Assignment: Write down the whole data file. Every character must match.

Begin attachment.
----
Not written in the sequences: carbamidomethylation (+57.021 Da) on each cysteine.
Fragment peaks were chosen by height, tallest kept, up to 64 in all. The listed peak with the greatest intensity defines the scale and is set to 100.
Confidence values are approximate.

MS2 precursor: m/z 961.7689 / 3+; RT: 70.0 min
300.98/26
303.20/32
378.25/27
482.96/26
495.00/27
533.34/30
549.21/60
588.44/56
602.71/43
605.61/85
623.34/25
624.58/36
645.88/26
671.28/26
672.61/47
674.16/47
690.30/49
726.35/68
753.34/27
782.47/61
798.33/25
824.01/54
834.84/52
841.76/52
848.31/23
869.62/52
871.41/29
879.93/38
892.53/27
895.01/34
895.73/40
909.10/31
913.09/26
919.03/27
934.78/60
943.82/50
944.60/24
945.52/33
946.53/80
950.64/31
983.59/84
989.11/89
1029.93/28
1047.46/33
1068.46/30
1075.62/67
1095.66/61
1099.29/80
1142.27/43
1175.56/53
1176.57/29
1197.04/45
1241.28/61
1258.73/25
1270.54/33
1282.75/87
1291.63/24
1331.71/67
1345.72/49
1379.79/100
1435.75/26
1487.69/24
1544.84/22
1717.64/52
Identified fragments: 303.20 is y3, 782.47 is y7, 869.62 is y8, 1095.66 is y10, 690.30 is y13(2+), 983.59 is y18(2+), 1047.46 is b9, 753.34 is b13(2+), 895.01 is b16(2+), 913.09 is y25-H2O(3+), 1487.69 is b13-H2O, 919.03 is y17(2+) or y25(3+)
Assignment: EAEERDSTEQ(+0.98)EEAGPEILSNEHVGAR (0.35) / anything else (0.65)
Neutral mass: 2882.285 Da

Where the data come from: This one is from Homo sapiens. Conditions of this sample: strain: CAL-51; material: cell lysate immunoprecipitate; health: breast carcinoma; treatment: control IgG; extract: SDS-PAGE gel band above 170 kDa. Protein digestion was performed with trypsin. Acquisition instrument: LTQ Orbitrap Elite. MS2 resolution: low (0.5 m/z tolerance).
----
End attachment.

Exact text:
Not written in the sequences: carbamidomethylation (+57.021 Da) on each cysteine.
Fragment peaks were chosen by height, tallest kept, up to 64 in all. The listed peak with the greatest intensity defines the scale and is set to 100.
Confidence values are approximate.

MS2 precursor: m/z 961.7689 / 3+; RT: 70.0 min
300.98/26
303.20/32
378.25/27
482.96/26
495.00/27
533.34/30
549.21/60
588.44/56
602.71/43
605.61/85
623.34/25
624.58/36
645.88/26
671.28/26
672.61/47
674.16/47
690.30/49
726.35/68
753.34/27
782.47/61
798.33/25
824.01/54
834.84/52
841.76/52
848.31/23
869.62/52
871.41/29
879.93/38
892.53/27
895.01/34
895.73/40
909.10/31
913.09/26
919.03/27
934.78/60
943.82/50
944.60/24
945.52/33
946.53/80
950.64/31
983.59/84
989.11/89
1029.93/28
1047.46/33
1068.46/30
1075.62/67
1095.66/61
1099.29/80
1142.27/43
1175.56/53
1176.57/29
1197.04/45
1241.28/61
1258.73/25
1270.54/33
1282.75/87
1291.63/24
1331.71/67
1345.72/49
1379.79/100
1435.75/26
1487.69/24
1544.84/22
1717.64/52
Identified fragments: 303.20 is y3, 782.47 is y7, 869.62 is y8, 1095.66 is y10, 690.30 is y13(2+), 983.59 is y18(2+), 1047.46 is b9, 753.34 is b13(2+), 895.01 is b16(2+), 913.09 is y25-H2O(3+), 1487.69 is b13-H2O, 919.03 is y17(2+) or y25(3+)
Assignment: EAEERDSTEQ(+0.98)EEAGPEILSNEHVGAR (0.35) / anything else (0.65)
Neutral mass: 2882.285 Da

Where the data come from: This one is from Homo sapiens. Conditions of this sample: strain: CAL-51; material: cell lysate immunoprecipitate; health: breast carcinoma; treatment: control IgG; extract: SDS-PAGE gel band above 170 kDa. Protein digestion was performed with trypsin. Acquisition instrument: LTQ Orbitrap Elite. MS2 resolution: low (0.5 m/z tolerance).